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Reed played on the American Ryder Cup team, and I was surprised to find myself pulling for him. Before the contest, I had hoped that Reed would fall apart in front of the world’s cameras. Although I had hoped the U.S. would win, I had assumed that my hostility towards Reed would trump patriotism. But the reverse was true. This has happened to me before. I think I want a specif ic sports outcome, but during the match I feel my gut urging the opposite. It’s like my reaction to the Sixth Circuit. Why, I wonder, does this truth emerge from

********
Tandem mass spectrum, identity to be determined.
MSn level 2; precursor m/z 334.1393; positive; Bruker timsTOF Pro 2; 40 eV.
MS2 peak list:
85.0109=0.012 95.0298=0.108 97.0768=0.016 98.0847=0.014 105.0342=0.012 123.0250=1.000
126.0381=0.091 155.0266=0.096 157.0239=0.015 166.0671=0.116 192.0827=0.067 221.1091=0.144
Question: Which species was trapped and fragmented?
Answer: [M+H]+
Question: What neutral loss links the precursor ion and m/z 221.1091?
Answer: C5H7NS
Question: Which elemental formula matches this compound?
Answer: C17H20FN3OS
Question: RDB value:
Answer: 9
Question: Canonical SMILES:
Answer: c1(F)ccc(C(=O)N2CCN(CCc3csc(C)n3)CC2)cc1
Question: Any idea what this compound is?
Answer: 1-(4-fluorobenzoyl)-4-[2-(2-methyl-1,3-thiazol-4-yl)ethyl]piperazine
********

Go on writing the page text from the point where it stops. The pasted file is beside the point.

outside my consciousness? How else am I fooling myself? Do I have other beliefs, beliefs not challenged in an arena, that would fall apart if put to a concrete test? I lack the space to introduce a new topic, but I have just enough leeway to wander off on an unrelated tangent. I was watching Star Trek reruns while falling asleep last night and I noticed a television habit that has always annoyed me. It’s this: some characters go to a bar (or Ten Forward in this case), sit down and order something, and then something happens, they get a phone call or get paged to the bridge, and they get up and leave half their drink. Or sometimes they leave the whole drink! Who does that? If I had to leave in a hurry, I’d chug my drink first. At the very least, I’d take one last big gulp. But the characters on TV just take off. Half the time they don’t even pay, and the rest of the time they dump some cash on the bar as if they already know exactly how much they owe. It bugs me. email@example.com